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Different inter‐annual responses to availability and form of nitrogen explain species coexistence in an alpine meadow community after release from grazing

Song, Ming‐Hua, Yu, Fei‐Hai, Ouyang, Hua, Cao, Guang‐Min, Xu, Xing‐Liang, Cornelissen, Johannes H.C.
Global change biology 2012 v.18 no.10 pp. 3100-3111
Cyperaceae, aboveground biomass, alpine meadows, ammonium nitrate, community structure, ecophysiology, ecosystems, experimental design, forbs, grasses, grazing, land use, legumes, livestock, nitrogen, plant response, soil heating, species diversity, temporal variation, China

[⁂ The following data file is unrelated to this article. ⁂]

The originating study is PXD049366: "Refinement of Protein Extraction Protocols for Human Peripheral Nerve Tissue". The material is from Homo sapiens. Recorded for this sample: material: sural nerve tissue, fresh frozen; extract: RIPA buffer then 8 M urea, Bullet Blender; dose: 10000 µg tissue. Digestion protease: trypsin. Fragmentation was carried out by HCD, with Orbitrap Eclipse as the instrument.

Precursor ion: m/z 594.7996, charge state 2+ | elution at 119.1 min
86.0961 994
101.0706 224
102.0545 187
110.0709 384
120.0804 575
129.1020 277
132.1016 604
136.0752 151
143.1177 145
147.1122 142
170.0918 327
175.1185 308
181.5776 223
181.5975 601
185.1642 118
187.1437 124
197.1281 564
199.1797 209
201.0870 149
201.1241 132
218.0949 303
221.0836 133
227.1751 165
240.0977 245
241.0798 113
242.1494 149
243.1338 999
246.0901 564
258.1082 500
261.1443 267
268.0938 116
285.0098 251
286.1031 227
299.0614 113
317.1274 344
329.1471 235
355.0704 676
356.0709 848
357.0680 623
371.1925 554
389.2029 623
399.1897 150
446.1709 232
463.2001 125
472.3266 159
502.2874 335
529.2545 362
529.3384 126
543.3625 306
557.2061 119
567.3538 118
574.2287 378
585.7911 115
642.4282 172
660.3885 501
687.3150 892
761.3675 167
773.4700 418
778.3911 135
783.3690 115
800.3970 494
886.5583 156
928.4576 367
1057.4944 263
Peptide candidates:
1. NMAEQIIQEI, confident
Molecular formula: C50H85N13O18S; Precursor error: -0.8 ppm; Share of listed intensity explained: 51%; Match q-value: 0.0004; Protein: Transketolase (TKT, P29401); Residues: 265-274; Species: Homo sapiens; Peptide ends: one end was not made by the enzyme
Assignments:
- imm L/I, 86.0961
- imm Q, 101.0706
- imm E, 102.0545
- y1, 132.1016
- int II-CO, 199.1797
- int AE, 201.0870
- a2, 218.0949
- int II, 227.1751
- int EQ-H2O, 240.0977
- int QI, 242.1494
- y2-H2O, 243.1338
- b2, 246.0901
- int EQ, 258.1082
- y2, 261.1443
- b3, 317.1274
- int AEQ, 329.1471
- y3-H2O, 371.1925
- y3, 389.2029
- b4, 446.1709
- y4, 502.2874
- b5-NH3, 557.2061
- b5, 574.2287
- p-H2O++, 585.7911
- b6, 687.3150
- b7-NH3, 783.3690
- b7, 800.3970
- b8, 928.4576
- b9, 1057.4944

Plant species and functional groups in nitrogen (N) limited communities may coexist through strong eco‐physiological niche differentiation, leading to idiosyncratic responses to multiple nutrition and disturbance regimes. Very little is known about how such responses depend on the availability of N in different chemical forms. Here we hypothesize that idiosyncratic year‐to‐year responses of plant functional groups to availability and form of nitrogen explain species coexistence in an alpine meadow community after release from grazing. We conducted a 6 year N addition experiment in an alpine meadow on the Tibetan Plateau released from grazing by livestock. The experimental design featured three N forms (ammonium, nitrate, and ammonium nitrate), crossed with three levels of N supply rates (0.375, 1.500 and 7.500 g N m⁻² yr⁻¹), with unfertilized treatments without and with light grazing as controls. All treatments showed increasing productivity and decreasing species richness after cessation of grazing and these responses were stronger at higher N rates. Although N forms did not affect aboveground biomass at community level, different functional groups did show different responses to N chemical form and supply rate and these responses varied from year to year. In support of our hypothesis, these idiosyncratic responses seemed to enable a substantial diversity and biomass of sedges, forbs, and legumes to still coexist with the increasingly productive grasses in the absence of grazing, at least at low and intermediate N availability regimes. This study provides direct field‐based evidence in support of the hypothesis that idiosyncratic and annually varying responses to both N quantity and quality may be a key driver of community structure and species coexistence. This finding has important implications for the diversity and functioning of other ecosystems with spatial and temporal variation in available N quantity and quality as related to changing atmospheric N deposition, land‐use, and climate‐induced soil warming.